The dreaded broccoli uprising and other nutty GOP nightmares.

Dubious and far-fetched ideas.
Dec. 20 2010 7:04 PM

Field of Greens

The dreaded broccoli uprising and other freaky GOP nightmares.

Asparagus.
The asparagus are coming!

When the socialist revolution comes, the first shot will not come from filthy peasants bearing flaming torches or angry, poorly dressed workers demanding higher wages. No, listening to the anti-government chatter these days, it's clear that the new socialist revolution will be spearheaded by a lone asparagus.

Dahlia Lithwick Dahlia Lithwick

Dahlia Lithwick writes about the courts and the law for Slate. Follow her on Twitter.

The vegetables are coming, my friends. Green, gassy, fibrous vegetables. They aren't buttered. Or salted. And this time, they mean business.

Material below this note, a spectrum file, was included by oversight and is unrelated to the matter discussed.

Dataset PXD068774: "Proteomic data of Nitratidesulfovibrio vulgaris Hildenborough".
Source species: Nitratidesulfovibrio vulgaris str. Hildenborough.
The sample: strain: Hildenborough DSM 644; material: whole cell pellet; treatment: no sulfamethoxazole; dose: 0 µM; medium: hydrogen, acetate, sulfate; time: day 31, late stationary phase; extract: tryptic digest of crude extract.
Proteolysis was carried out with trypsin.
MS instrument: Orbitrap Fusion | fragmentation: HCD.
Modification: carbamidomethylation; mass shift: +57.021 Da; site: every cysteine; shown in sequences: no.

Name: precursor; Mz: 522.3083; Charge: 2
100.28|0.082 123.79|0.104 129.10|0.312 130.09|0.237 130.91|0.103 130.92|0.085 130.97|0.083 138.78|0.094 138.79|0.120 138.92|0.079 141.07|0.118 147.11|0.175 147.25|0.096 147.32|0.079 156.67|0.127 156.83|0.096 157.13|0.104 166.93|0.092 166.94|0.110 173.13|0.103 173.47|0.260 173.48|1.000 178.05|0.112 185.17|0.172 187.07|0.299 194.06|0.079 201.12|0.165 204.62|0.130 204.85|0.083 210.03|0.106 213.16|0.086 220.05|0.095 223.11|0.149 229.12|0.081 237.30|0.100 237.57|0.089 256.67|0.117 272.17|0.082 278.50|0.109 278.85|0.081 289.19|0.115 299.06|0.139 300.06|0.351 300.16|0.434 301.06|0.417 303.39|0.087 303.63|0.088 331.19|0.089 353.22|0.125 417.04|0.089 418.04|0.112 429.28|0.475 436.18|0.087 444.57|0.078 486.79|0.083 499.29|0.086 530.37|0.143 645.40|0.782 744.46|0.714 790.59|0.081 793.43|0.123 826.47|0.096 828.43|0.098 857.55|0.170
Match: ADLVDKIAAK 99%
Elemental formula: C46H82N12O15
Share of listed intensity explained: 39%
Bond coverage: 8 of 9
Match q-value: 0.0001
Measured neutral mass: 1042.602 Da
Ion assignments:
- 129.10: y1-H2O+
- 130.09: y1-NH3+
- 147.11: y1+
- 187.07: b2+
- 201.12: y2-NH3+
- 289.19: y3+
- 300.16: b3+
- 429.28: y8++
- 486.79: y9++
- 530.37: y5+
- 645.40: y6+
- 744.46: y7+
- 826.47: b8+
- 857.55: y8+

Last week, flush with his victory in a lawsuit challenging the president's health care initiative, Virginia Attorney General Ken Cuccinelli announced gravely that "if we cross this line with health care now—this unconstitutional line—where the government can force us to buy a private product and say it's for our own good, then we'll have given the government the power to force us to buy other products: cars, gym memberships, asparagus. The list goes on." Broccoli? Belgian endive? The list indeed goes on.

Perhaps not surprisingly, Cuccinelli's rhetorical choice perfectly echoed a question federal Judge Henry Hudson posed to the Obama administration during the October argument of the case Cuccinelli just won, as Hudson wondered aloud at the time whether the government could require people "to buy a car, to join a gym, to eat asparagus."